III. DISCUSSION

A.) Count 1 - Conditions of Confinement in violation of the Fourteenth Amendment.

Plaintiff charges defendants with unconstitutional conditions of confinement based on the defendants' excessive and unnecessary use of handcuffs and mechanical restraints. Defendants move for summary judgment arguing that "courts have found conditions of confinement more restrictive than those experienced by the plaintiff in the instant matter, to not be in violation of the 8th Amendment." Defs.' Br. (doc. no. 53) 7. Defendants have completely misinterpreted the law governing Fourteenth Amendment conditions of confinement claims; therefore, I will deny summary judgment.

Because Mr. Hyman was a pre-trial detainee, he was protected by the Fourteenth Amendment, not Eighth Amendment, when he sustained his alleged injuries. While the Eighth Amendment protects a convicted prisoner from cruel and unusual punishment, "a detainee may not be punished prior to an adjudication of guilt in accordance with due process of law." Bell v. Wolfish , 441 U.S. 520, 535 (1979) (emphasis added) (citations omitted). Thus, a restraint is permissible if it is "rationally related to a legitimate non-punitive government purpose." Id. at 561. On the other hand, a court may infer a punitive intent if it appears that the restraint is arbitrary, purposeless or excessive in relation to the stated non-punitive reason. Id. at 539, 61. As such, Bell's prohibition against punishment provides greater protection than that which the Eighth Amendment affords.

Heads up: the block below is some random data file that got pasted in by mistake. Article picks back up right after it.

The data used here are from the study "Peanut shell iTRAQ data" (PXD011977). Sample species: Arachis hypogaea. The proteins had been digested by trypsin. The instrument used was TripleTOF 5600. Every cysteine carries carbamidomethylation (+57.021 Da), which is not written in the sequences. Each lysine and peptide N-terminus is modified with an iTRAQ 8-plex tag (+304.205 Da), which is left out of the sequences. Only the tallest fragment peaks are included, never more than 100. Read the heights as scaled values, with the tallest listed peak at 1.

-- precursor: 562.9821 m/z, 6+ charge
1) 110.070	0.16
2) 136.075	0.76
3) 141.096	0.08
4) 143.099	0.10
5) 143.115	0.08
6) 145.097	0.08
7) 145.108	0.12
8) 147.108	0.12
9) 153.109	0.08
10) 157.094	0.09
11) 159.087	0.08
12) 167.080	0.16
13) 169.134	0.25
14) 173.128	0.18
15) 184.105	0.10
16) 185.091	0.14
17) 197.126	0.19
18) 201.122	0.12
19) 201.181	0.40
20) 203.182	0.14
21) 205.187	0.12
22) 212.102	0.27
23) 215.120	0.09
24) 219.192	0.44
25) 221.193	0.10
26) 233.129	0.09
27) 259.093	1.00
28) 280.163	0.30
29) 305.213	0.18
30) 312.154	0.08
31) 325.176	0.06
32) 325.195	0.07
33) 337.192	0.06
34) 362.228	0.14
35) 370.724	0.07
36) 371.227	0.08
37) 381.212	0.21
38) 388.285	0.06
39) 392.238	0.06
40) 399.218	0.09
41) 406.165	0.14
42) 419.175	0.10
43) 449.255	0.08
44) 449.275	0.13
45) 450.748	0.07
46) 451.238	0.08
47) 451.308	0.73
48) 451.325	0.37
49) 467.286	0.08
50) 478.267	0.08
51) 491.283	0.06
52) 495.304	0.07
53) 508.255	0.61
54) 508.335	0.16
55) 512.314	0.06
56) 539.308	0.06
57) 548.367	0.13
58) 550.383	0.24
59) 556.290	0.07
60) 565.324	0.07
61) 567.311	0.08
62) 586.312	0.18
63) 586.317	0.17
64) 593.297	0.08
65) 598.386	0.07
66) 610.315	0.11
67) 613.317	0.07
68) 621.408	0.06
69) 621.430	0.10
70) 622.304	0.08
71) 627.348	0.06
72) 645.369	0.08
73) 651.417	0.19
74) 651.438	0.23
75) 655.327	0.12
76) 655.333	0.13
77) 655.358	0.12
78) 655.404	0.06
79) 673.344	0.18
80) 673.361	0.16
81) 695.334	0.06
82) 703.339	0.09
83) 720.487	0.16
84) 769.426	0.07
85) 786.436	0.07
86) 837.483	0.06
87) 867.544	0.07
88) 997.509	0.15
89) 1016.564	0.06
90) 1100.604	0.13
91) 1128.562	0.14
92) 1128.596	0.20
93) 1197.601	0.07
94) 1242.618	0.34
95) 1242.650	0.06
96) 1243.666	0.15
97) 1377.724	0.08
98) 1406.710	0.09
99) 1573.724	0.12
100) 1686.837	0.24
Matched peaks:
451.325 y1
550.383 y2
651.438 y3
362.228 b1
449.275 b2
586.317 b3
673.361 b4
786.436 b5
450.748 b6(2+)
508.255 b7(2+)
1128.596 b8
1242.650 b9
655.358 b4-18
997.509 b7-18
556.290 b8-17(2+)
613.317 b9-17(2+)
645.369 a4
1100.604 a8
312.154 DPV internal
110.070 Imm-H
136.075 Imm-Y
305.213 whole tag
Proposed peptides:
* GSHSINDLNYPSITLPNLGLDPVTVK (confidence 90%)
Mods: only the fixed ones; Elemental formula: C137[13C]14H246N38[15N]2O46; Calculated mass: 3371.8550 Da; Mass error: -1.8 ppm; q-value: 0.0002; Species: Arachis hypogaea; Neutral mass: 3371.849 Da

Defendants' motion relies on Eighth Amendment jurisprudence. While defendants recognize that this is a Fourteenth Amendment claim, they argue that "the parameters of such an interest are coextensive with the [Eighth] Amendment's prohibition against cruel and unusual punishment." Defs.' Br. 5-6. This is an incorrect statement of the law and is based on a First Circuit case.[5] Suprenant v. Rivas , 424 F.3d 5, 18 (1st Cir. 2005).[6] The Third Circuit has consistently applied Bell's "no-punishing-pretrial-detainees" rule; therefore, I too must analyze the defendant's legitimate non-punitive purpose to determine if the complained of restraint violated Mr. Hyman's constitutional rights. See Bistrian v. Levi , 696 F.3d 352, 373 (3d Cir. 2012) (collecting cases).

Because defendants have not applied the correct law, there is no basis to grant summary judgment. For a pre-trial detainee, it is wholly irrelevant that courts have found more restrictive conditions to pass muster under the Eighth Amendment, because the Fourteenth Amendment provides greater protection. Here, Mr. Hyman complains that he was kept in mechanical restraints for his daily one hour retreat from his solitary cell. During these retreats, he had no contact with any other prisoners. Since defendants rely on the Eighth Amendment, they have not offered any non-punitive explanation. Lacking such justification, I see no reason why a detainee should be handcuffed when there was no possibility of interaction with ...